JERUSALEM (May. 10)
The Gush Emunim blasted the Cabinet’s decision to block their attempt to establish a permanent settlement at Kadum in Samaria. At a press conference this evening, the group’s leader, Hanan Porat, declared that they “cannot accept” and “will not agree to” any move to evacuate the squatters from the site where they have been living since November under army protection. He declared that the encampment outside the Kadum military base would continue to be built up and developed into a permanent settlement.
That was in direct defiance of the Cabinet’s four-point decision issued last night which specifically enjoined the squatters from establishing a permanent settlement at Kadum. Some sources believed, however, that Porat left the door open for bargaining over an alternative site. In reply to a question, he said the Gush would “seriously consider” a “serious offer” by the government of an alternative site “elsewhere in the heart of Samaria.”
The “heart of Samaria” thus appears to have become the rallying cry of the Orthodox nationalist militants. Porat warned that “there must be no ploy,” meaning that if the government excluded the “heart of Samaria” to Jewish settlement, its offer would be rejected.
TO DRAFT ALTERNATIVE PROPOSALS
Porat flayed the government for not consulting with the Gush before taking its decision and urged the ministers to reconsider the whole question of Jewish settlement on the West Bank. The Cabinet stated in its decision that Jewish settlement would continue “on both sides of the Green Line.” the demarcation line between Israel and the administered territories. But it stressed that the location of settlements would be decided solely by the Ministerial Settlement Committee, subject to approval by the full Cabinet.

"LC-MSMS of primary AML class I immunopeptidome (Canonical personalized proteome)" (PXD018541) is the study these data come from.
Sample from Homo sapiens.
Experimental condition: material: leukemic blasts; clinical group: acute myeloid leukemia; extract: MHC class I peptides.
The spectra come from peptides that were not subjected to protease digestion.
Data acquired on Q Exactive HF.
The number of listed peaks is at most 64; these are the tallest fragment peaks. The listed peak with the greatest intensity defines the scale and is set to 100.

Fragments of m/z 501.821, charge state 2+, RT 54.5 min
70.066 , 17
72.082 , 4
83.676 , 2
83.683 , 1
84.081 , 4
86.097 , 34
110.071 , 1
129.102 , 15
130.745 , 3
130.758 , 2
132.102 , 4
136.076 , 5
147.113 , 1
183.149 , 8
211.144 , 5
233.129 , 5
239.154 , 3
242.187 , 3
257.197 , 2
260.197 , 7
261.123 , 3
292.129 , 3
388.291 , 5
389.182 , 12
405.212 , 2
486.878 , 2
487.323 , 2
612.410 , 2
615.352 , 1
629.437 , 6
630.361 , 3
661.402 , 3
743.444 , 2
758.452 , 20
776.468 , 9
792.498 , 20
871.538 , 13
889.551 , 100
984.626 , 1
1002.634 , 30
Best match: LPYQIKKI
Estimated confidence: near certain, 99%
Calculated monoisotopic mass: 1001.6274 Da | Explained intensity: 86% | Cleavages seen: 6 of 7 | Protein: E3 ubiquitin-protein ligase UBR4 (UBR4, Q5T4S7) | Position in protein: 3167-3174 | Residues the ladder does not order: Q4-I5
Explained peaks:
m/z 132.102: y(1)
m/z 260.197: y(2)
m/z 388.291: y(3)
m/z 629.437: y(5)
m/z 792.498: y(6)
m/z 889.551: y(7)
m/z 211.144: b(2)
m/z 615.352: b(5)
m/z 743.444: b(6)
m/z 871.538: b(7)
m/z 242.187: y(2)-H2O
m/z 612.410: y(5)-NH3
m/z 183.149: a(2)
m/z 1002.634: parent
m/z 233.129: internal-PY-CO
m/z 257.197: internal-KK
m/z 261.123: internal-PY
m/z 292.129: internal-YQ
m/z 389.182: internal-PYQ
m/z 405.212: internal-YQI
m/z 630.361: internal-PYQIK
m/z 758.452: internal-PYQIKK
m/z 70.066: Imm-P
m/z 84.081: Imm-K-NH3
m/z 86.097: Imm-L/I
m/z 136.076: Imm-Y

The committee, headed by Minister-Without-Portfolio Israel Galili, is scheduled to meet this week to draft alternative proposals for the Kadum squatters. According to informed sources, they may be offered a site near the Nahal (paramilitary) post of Kochav Hashahar, northeast of Jerusalem on slopes overlooking the Jordan Valley. Some political observers were optimistic that the term “heart of Samaria” would prove sufficiently flexible for an amicable solution to be worked out.
A good deal will depend, of course, on the public mood during the weeks ahead, and on how the Gush Emunim perceive their support in the public. Cabinet circles are convinced that following yesterday’s decision, the greater part of Emunim’s supporters will swing against a non-compromise position, and will urge the hard-core settlers to accept the proffered compromise alternative.